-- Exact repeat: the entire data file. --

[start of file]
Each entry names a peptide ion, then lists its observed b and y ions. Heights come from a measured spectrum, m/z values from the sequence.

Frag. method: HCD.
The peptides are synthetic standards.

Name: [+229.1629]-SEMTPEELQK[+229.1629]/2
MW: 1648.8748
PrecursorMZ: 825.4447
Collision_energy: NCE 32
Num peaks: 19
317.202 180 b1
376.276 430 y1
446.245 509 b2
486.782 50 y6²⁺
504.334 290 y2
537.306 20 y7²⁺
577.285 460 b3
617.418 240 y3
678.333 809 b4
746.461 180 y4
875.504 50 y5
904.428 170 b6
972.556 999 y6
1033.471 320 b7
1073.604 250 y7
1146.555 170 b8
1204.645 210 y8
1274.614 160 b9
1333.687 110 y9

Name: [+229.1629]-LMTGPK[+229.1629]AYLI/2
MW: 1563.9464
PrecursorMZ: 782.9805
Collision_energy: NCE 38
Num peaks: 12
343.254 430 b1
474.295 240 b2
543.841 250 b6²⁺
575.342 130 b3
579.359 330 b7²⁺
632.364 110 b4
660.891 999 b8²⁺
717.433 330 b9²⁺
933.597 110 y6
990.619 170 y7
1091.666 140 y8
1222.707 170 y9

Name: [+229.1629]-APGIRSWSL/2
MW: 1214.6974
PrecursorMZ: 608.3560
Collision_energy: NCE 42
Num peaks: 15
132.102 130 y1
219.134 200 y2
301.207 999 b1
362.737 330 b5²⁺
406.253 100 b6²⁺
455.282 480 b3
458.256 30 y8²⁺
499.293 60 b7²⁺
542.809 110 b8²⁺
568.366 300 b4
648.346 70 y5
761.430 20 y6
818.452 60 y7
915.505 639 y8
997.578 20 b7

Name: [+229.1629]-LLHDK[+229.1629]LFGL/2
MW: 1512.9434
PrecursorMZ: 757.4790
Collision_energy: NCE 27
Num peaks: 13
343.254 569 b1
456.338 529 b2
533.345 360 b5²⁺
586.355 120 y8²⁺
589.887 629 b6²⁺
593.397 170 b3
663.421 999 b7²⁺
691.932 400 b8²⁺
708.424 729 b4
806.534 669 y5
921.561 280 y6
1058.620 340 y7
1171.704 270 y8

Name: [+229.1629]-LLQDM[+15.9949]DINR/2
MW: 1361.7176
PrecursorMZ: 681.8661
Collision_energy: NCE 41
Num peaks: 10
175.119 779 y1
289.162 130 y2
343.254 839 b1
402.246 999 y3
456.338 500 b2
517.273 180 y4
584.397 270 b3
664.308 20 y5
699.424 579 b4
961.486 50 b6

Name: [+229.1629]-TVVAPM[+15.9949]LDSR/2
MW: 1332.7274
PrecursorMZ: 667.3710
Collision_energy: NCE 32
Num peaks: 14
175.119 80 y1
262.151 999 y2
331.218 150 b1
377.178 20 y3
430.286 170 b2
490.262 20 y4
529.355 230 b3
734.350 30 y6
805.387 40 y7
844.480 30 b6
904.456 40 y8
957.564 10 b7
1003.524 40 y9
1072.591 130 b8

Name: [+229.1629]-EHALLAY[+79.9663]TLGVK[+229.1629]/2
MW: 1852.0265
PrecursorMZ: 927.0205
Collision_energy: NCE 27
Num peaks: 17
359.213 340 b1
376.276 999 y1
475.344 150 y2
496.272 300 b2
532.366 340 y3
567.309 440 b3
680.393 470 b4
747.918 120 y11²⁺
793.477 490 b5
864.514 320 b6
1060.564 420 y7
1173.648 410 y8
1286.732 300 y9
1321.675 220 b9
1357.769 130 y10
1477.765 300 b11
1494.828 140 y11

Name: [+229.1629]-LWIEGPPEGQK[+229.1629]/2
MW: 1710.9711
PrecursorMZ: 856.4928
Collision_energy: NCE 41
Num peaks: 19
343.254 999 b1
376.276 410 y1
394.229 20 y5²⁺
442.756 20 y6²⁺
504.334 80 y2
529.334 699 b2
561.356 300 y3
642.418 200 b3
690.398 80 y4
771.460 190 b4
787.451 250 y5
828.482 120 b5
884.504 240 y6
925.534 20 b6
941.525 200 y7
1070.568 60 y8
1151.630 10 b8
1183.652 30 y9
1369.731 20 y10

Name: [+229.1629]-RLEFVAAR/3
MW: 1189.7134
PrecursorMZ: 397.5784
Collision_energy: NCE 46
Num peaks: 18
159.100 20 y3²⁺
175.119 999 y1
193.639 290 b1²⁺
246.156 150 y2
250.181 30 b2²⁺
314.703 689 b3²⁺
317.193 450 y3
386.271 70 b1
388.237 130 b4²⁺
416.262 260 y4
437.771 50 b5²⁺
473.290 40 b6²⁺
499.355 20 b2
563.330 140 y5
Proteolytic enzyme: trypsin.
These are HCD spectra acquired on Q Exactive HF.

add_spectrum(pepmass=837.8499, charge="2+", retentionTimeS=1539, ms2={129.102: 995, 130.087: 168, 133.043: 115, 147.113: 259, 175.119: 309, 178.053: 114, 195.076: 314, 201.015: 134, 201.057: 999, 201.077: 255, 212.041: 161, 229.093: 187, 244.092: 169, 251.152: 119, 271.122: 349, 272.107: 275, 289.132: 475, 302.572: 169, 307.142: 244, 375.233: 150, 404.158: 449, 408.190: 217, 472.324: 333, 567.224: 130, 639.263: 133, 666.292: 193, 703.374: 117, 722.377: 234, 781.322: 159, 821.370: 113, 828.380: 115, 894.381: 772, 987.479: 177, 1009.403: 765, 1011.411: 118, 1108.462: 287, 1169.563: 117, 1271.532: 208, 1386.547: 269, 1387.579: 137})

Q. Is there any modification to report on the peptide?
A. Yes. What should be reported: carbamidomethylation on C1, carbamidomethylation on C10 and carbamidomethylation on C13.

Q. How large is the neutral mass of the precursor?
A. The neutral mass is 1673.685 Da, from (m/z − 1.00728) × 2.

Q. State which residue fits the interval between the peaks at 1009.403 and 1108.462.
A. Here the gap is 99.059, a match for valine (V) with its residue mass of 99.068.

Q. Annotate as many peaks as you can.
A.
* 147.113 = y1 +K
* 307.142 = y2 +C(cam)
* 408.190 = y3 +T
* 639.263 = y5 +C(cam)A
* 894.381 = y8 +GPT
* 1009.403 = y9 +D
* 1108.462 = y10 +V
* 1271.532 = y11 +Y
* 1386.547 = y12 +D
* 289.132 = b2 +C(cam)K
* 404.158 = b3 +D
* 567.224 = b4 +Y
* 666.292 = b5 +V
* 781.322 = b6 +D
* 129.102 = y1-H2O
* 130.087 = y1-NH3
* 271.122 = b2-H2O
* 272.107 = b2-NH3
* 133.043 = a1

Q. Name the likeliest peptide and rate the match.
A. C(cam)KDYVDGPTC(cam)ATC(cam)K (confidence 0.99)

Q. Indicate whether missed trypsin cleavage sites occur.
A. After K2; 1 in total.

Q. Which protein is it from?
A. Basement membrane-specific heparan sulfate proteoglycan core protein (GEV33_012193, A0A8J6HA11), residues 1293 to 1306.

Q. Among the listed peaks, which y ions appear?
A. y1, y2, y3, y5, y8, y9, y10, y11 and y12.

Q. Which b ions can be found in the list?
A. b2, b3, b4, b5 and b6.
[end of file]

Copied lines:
Each entry names a peptide ion, then lists its observed b and y ions. Heights come from a measured spectrum, m/z values from the sequence.

Frag. method: HCD.
The peptides are synthetic standards.

Name: [+229.1629]-SEMTPEELQK[+229.1629]/2
MW: 1648.8748
PrecursorMZ: 825.4447
Collision_energy: NCE 32
Num peaks: 19
317.202 180 b1
376.276 430 y1
446.245 509 b2
486.782 50 y6²⁺
504.334 290 y2
537.306 20 y7²⁺
577.285 460 b3
617.418 240 y3
678.333 809 b4
746.461 180 y4
875.504 50 y5
904.428 170 b6
972.556 999 y6
1033.471 320 b7
1073.604 250 y7
1146.555 170 b8
1204.645 210 y8
1274.614 160 b9
1333.687 110 y9

Name: [+229.1629]-LMTGPK[+229.1629]AYLI/2
MW: 1563.9464
PrecursorMZ: 782.9805
Collision_energy: NCE 38
Num peaks: 12
343.254 430 b1
474.295 240 b2
543.841 250 b6²⁺
575.342 130 b3
579.359 330 b7²⁺
632.364 110 b4
660.891 999 b8²⁺
717.433 330 b9²⁺
933.597 110 y6
990.619 170 y7
1091.666 140 y8
1222.707 170 y9

Name: [+229.1629]-APGIRSWSL/2
MW: 1214.6974
PrecursorMZ: 608.3560
Collision_energy: NCE 42
Num peaks: 15
132.102 130 y1
219.134 200 y2
301.207 999 b1
362.737 330 b5²⁺
406.253 100 b6²⁺
455.282 480 b3
458.256 30 y8²⁺
499.293 60 b7²⁺
542.809 110 b8²⁺
568.366 300 b4
648.346 70 y5
761.430 20 y6
818.452 60 y7
915.505 639 y8
997.578 20 b7

Name: [+229.1629]-LLHDK[+229.1629]LFGL/2
MW: 1512.9434
PrecursorMZ: 757.4790
Collision_energy: NCE 27
Num peaks: 13
343.254 569 b1
456.338 529 b2
533.345 360 b5²⁺
586.355 120 y8²⁺
589.887 629 b6²⁺
593.397 170 b3
663.421 999 b7²⁺
691.932 400 b8²⁺
708.424 729 b4
806.534 669 y5
921.561 280 y6
1058.620 340 y7
1171.704 270 y8

Name: [+229.1629]-LLQDM[+15.9949]DINR/2
MW: 1361.7176
PrecursorMZ: 681.8661
Collision_energy: NCE 41
Num peaks: 10
175.119 779 y1
289.162 130 y2
343.254 839 b1
402.246 999 y3
456.338 500 b2
517.273 180 y4
584.397 270 b3
664.308 20 y5
699.424 579 b4
961.486 50 b6

Name: [+229.1629]-TVVAPM[+15.9949]LDSR/2
MW: 1332.7274
PrecursorMZ: 667.3710
Collision_energy: NCE 32
Num peaks: 14
175.119 80 y1
262.151 999 y2
331.218 150 b1
377.178 20 y3
430.286 170 b2
490.262 20 y4
529.355 230 b3
734.350 30 y6
805.387 40 y7
844.480 30 b6
904.456 40 y8
957.564 10 b7
1003.524 40 y9
1072.591 130 b8

Name: [+229.1629]-EHALLAY[+79.9663]TLGVK[+229.1629]/2
MW: 1852.0265
PrecursorMZ: 927.0205
Collision_energy: NCE 27
Num peaks: 17
359.213 340 b1
376.276 999 y1
475.344 150 y2
496.272 300 b2
532.366 340 y3
567.309 440 b3
680.393 470 b4
747.918 120 y11²⁺
793.477 490 b5
864.514 320 b6
1060.564 420 y7
1173.648 410 y8
1286.732 300 y9
1321.675 220 b9
1357.769 130 y10
1477.765 300 b11
1494.828 140 y11

Name: [+229.1629]-LWIEGPPEGQK[+229.1629]/2
MW: 1710.9711
PrecursorMZ: 856.4928
Collision_energy: NCE 41
Num peaks: 19
343.254 999 b1
376.276 410 y1
394.229 20 y5²⁺
442.756 20 y6²⁺
504.334 80 y2
529.334 699 b2
561.356 300 y3
642.418 200 b3
690.398 80 y4
771.460 190 b4
787.451 250 y5
828.482 120 b5
884.504 240 y6
925.534 20 b6
941.525 200 y7
1070.568 60 y8
1151.630 10 b8
1183.652 30 y9
1369.731 20 y10

Name: [+229.1629]-RLEFVAAR/3
MW: 1189.7134
PrecursorMZ: 397.5784
Collision_energy: NCE 46
Num peaks: 18
159.100 20 y3²⁺
175.119 999 y1
193.639 290 b1²⁺
246.156 150 y2
250.181 30 b2²⁺
314.703 689 b3²⁺
317.193 450 y3
386.271 70 b1
388.237 130 b4²⁺
416.262 260 y4
437.771 50 b5²⁺
473.290 40 b6²⁺
499.355 20 b2
563.330 140 y5
Proteolytic enzyme: trypsin.
These are HCD spectra acquired on Q Exactive HF.

add_spectrum(pepmass=837.8499, charge="2+", retentionTimeS=1539, ms2={129.102: 995, 130.087: 168, 133.043: 115, 147.113: 259, 175.119: 309, 178.053: 114, 195.076: 314, 201.015: 134, 201.057: 999, 201.077: 255, 212.041: 161, 229.093: 187, 244.092: 169, 251.152: 119, 271.122: 349, 272.107: 275, 289.132: 475, 302.572: 169, 307.142: 244, 375.233: 150, 404.158: 449, 408.190: 217, 472.324: 333, 567.224: 130, 639.263: 133, 666.292: 193, 703.374: 117, 722.377: 234, 781.322: 159, 821.370: 113, 828.380: 115, 894.381: 772, 987.479: 177, 1009.403: 765, 1011.411: 118, 1108.462: 287, 1169.563: 117, 1271.532: 208, 1386.547: 269, 1387.579: 137})

Q. Is there any modification to report on the peptide?
A. Yes. What should be reported: carbamidomethylation on C1, carbamidomethylation on C10 and carbamidomethylation on C13.

Q. How large is the neutral mass of the precursor?
A. The neutral mass is 1673.685 Da, from (m/z − 1.00728) × 2.

Q. State which residue fits the interval between the peaks at 1009.403 and 1108.462.
A. Here the gap is 99.059, a match for valine (V) with its residue mass of 99.068.

Q. Annotate as many peaks as you can.
A.
* 147.113 = y1 +K
* 307.142 = y2 +C(cam)
* 408.190 = y3 +T
* 639.263 = y5 +C(cam)A
* 894.381 = y8 +GPT
* 1009.403 = y9 +D
* 1108.462 = y10 +V
* 1271.532 = y11 +Y
* 1386.547 = y12 +D
* 289.132 = b2 +C(cam)K
* 404.158 = b3 +D
* 567.224 = b4 +Y
* 666.292 = b5 +V
* 781.322 = b6 +D
* 129.102 = y1-H2O
* 130.087 = y1-NH3
* 271.122 = b2-H2O
* 272.107 = b2-NH3
* 133.043 = a1

Q. Name the likeliest peptide and rate the match.
A. C(cam)KDYVDGPTC(cam)ATC(cam)K (confidence 0.99)

Q. Indicate whether missed trypsin cleavage sites occur.
A. After K2; 1 in total.

Q. Which protein is it from?
A. Basement membrane-specific heparan sulfate proteoglycan core protein (GEV33_012193, A0A8J6HA11), residues 1293 to 1306.

Q. Among the listed peaks, which y ions appear?
A. y1, y2, y3, y5, y8, y9, y10, y11 and y12.

Q. Which b ions can be found in the list?
A. b2, b3, b4, b5 and b6.